Figure 3 - Thickness of postglacial sediments and Figure 4 - Isopach of postglacial sedimentsThe postglacial sediments (Figs. 3, 4) of LIS rest on the marine transgressive (Fig. 2) . These marine sediments range in thickness from 0 to 45 m and represent a total volume of
22.7 billion m3 (Lewis and DiGiacomo-Cohen, in press).  The thickest accumulation of postglacial sediment in LIS is found just west of the mouth of the Connecticut River. This thick deposit represents the remnant of a marine delta that was built into LIS as glacial lake Hitchcock drained; Stone and others (1998) estimated that the original volume of this delta was 11.5 billion m3.

West of the Lake Hitchcock delta remnant, the marine deposits rarely exceed 16 m in thickness. Along the north and south shores of the Sound, the distribution of these sediments is influenced by the shape of the underlying bedrock, moraine, and perhaps coastal plain (Lewis and DiGiacomo-Cohen, in press). Large glacial-lake deltas and underlying river valleys also influence the sediment distributions in the nearshore (Lewis and DiGiacomo-Cohen, in press).

The abrupt thinning of the marine section east of the mouth of the Connecticut River is inferred to be the result of extensive tidal scour in the eastern Sound (Fenster, 1995; Knebel and Poppe, in press). The marine delta of the Thames River lies just south of the River mouth.


Fenster, M.S., 1995, The Origin and Evolution of the Sand Sheet Facies: Eastern Long Island Sound. Ph.D. Thesis, Boston University, Boston, Massachusetts, 328 p.

Knebel, H.J. and Poppe, L.J., Sea-floor environments within Long Island Sound: A regional overview: Journal of Coastal Research, Thematic Section, in press.

Lewis, R.S. and DiGiacomo-Cohen, M.L., A Review of the Geologic Framework of the Long Island Sound Basin, With Some Observations Relating To Postglacial Sedimentation: Journal of Coastal Research, Thematic Section, in press.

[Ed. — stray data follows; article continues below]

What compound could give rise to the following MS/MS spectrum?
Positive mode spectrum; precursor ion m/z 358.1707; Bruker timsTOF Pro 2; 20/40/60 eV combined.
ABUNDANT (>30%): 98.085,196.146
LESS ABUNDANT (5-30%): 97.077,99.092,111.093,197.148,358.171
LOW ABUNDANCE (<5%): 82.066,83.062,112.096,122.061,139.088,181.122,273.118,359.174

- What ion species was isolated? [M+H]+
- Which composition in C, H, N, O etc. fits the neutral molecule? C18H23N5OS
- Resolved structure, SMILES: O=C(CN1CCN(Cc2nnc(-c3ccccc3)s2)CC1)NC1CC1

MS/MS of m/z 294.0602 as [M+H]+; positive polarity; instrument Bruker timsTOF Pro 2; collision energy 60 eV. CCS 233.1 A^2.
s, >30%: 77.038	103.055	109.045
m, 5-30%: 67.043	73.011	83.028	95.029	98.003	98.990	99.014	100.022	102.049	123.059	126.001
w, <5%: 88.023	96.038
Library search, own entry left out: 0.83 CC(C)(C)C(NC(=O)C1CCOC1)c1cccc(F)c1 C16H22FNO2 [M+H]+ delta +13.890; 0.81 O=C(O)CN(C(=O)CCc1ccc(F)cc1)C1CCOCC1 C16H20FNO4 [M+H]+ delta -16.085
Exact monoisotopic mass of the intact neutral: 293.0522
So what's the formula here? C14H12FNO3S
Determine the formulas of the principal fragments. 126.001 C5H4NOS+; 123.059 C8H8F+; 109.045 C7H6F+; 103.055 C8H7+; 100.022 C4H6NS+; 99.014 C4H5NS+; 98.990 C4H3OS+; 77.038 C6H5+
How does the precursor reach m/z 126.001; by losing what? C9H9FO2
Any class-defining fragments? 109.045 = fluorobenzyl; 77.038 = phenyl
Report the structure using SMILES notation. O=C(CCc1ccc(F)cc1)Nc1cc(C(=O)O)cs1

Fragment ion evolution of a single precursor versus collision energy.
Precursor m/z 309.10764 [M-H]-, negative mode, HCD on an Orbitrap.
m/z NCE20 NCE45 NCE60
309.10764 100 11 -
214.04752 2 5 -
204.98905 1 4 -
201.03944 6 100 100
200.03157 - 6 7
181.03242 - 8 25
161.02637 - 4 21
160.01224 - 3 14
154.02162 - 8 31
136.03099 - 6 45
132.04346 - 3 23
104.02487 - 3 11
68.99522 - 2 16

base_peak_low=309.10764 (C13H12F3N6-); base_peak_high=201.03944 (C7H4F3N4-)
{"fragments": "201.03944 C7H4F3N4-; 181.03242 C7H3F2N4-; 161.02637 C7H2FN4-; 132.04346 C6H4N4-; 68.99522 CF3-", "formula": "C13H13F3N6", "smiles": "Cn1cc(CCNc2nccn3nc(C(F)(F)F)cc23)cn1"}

Lewis, R.S. and Needell, S.W., 1987, Maps showing stratigraphic framework and Quaternary geologic history of eastern Long Island Sound: U.S. Geological Survey Miscellaneous Field Studies Map MF-1939-A, scale 1:125,000, 3 sheets.

Lewis, R.S. and Stone, J.R., 1991, Late Quaternary stratigraphy and depositional history of the Long Island Sound Basin: Connecticut and New York. Journal of Coastal Research, Special Issue No. 11, p. 1-23.

Mills, S., 1995, The Classification of Marine Transgressive Holocene Sand Bodies Found in Seismic Profiles of Long Island Sound: Williamstown, Mass., unpublished honors thesis, Williams College, 105 p.

Needell, S.W., Lewis, R.S., and Colman, S.M., 1987, Maps showing the Quaternary geology of east-central Long Island Sound. U.S. Geological Survey Miscellaneous Field Studies Map MF-1939-B, scale 1:125,000, 3 sheets.


Figure 1. Index map showing the location of high-resolution seismic-reflection profiles, color-coded by cruise/year.

Figure 2. Map showing the depth below present sea level to the marine transgressive surface. Contour interval 2 m; contours dashed where uncertain or inferred.

Figure 3. Map showing the thickness of postglacial sediments. Original contour interval varies; contours dashed where uncertain or inferred.

Figure 4.  Isopach map showing the thickness of postglacial sediments. Isopachs derived from TIN model; 5 m interval.

1 Long Island Sound Resource Center, University of Connecticut, Avery Point, Groton, CT
2 Connecticut Geological and Natural History Survey, Department of Environmental Protection, Hartford, CT [an error occurred while processing this directive]